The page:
We need ways for companies to be able to exchange data, but to do it with the appropriate kinds of passports and metadata that make it clear what that data can be used for. I am not talking here about personal private data, but other kinds of datasets that companies may want to exchange with each other. Some will have value but they will be very important, once again, if the UK is to make the most of this opportunity. If everybody keeps everything to themselves, we will not create the richness of the intersection of these datasets where some of the most exciting things are going to happen.
As Dyson’s Dr Mark Taylor also spoke about, the subject of available tech sklils, particularly around data science and AI, and the problems faced here:
Data science and AI are at the most overheated end of the computing skills spectrum. There is definitely a massive shortage…of graduates and post-graduates emerging with those skills. What is not talked about enough is the fact that those skills lie at the end of what is a pipeline of digital literacy that stretches all the way back to primary school.
There is a massive amount more that both government and business can do to help look after that pipeline across its entire length. Definitely, if we want a more diverse set and more graduates emerging at the end of the pipeline, we have to do much more at the start, whether it be, as the recent Royal Society report mentioned, making sure that we invest in more qualified teachers, or considering mandating schools to offer these subjects in digital literacy up to GCSE and A-level, and considering mandating these subjects in the curriculum up to GCSE like we do with maths and English.
That pipeline does not stop at university. It needs to continue on into industry, and we need to do much more to incentivise industry into that process of continual learning, particularly when it comes to subjects such as AI. There is no getting away from the fact that initiatives such as the apprenticeship levy have carved a hole in the available budget that companies, including ours, have to spend on that continual learning. We would argue very strongly that that might be better transformed into a training levy that can be used by companies in a much more holistic way to make sure that they continue that process.
We are going to have to fuzz this boundary between education and work in quite a considerable way, and we are going to have to see it as a much more hand-in-hand and continuous process of reskilling and reinvention across one’s lifetime. There is much more we could do there.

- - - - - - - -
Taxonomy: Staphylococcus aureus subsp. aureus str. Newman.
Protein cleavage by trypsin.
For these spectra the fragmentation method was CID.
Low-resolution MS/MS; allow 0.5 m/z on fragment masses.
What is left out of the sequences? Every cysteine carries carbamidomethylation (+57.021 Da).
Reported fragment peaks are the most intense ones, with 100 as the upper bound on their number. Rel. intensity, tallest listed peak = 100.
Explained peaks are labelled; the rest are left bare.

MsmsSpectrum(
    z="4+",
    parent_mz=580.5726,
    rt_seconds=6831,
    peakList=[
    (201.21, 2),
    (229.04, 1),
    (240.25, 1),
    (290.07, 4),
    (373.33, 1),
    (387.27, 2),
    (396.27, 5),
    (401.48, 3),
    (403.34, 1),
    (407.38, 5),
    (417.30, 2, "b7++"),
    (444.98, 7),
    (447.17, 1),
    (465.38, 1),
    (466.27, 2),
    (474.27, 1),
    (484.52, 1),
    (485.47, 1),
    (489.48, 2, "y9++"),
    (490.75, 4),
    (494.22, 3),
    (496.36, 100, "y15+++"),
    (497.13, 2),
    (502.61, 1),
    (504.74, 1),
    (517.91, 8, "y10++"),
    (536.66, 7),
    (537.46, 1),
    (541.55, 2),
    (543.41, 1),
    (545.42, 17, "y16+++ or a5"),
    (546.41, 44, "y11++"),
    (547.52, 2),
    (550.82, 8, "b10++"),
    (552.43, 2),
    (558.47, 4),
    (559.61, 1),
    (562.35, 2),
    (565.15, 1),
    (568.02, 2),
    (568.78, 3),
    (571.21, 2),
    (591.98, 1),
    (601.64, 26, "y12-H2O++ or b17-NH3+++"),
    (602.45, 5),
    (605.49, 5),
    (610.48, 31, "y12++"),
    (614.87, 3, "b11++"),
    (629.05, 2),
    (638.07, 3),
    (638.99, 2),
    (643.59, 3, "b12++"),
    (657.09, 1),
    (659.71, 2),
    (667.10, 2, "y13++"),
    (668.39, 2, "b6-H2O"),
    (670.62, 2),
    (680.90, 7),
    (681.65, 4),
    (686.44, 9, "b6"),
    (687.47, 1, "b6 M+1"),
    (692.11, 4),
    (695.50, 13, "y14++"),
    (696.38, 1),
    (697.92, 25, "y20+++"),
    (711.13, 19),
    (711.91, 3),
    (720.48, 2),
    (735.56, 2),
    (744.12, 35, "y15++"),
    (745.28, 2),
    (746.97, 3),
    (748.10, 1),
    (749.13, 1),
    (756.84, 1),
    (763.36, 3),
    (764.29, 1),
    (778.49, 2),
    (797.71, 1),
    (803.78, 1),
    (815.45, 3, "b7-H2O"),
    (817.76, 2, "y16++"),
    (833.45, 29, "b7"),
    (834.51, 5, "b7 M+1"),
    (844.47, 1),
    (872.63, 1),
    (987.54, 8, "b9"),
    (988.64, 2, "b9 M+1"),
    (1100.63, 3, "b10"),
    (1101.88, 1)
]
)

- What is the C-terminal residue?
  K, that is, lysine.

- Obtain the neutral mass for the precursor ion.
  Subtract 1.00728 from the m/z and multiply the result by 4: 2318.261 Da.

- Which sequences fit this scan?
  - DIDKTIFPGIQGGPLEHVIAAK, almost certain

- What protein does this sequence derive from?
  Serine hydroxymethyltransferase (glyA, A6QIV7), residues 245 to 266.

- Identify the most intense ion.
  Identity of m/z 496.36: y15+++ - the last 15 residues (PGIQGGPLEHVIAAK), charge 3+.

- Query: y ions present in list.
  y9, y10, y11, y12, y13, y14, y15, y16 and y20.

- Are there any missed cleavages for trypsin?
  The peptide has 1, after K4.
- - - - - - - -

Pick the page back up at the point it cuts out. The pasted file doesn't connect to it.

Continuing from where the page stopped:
Clarke made an interesting distinction in his wording, talking about ‘digital literacy’ rather than ‘coding’. This is an important point, he insisted:
I see digital literacy as being a much bigger portfolio. It includes things such as how you harness data, how you visualise it, how you model it, how you understand bias. Data is core. It is one of the foods of AI. Teaching our children to have mastery of it, to be ‘Data Whisperers’ rather than just at the mercy of it, is extremely important. Understanding things such as the ethics and the philosophical challenges around these technologies is very important. We need to rethink the whole curriculum in terms of future-proofing it, because many of the things we are teaching our children now—and I say that as a father and as an employer—are going to be as disrupted as the encyclopaedia has been by the internet.
We need to develop people’s inter-personal skills, creative skills, intersectional thinking, strategic thinking, agile thinking—the process of reinvention. How do we teach our children to view reinventing themselves not as a mid-life crisis, but as a skill set, if you like, because they are going to do it many times? Preparing children in the widest possible way for this much smarter, more automated future is what we need to do, and we need to do it across the whole curriculum. Fundamentally, it is not just about teaching our kids to code. Viewing it like that is tinkering at the margins.
What Clarke says about the importance of digital literacy is music to my ears. There’s often too much focus on coding as being the be-all-and-end-all of tech education. But the future isn’t just about technology; it’s about what we choose to do with emerging tech and how we allow/enable innovations to improve our lives and society as a whole. A generation of coders might be a useful asset to growing a healthy digital sector, but they need to be skilled up in ethical, moral and philosophical skills as well as being able to crunch code.
Image credit - Ocado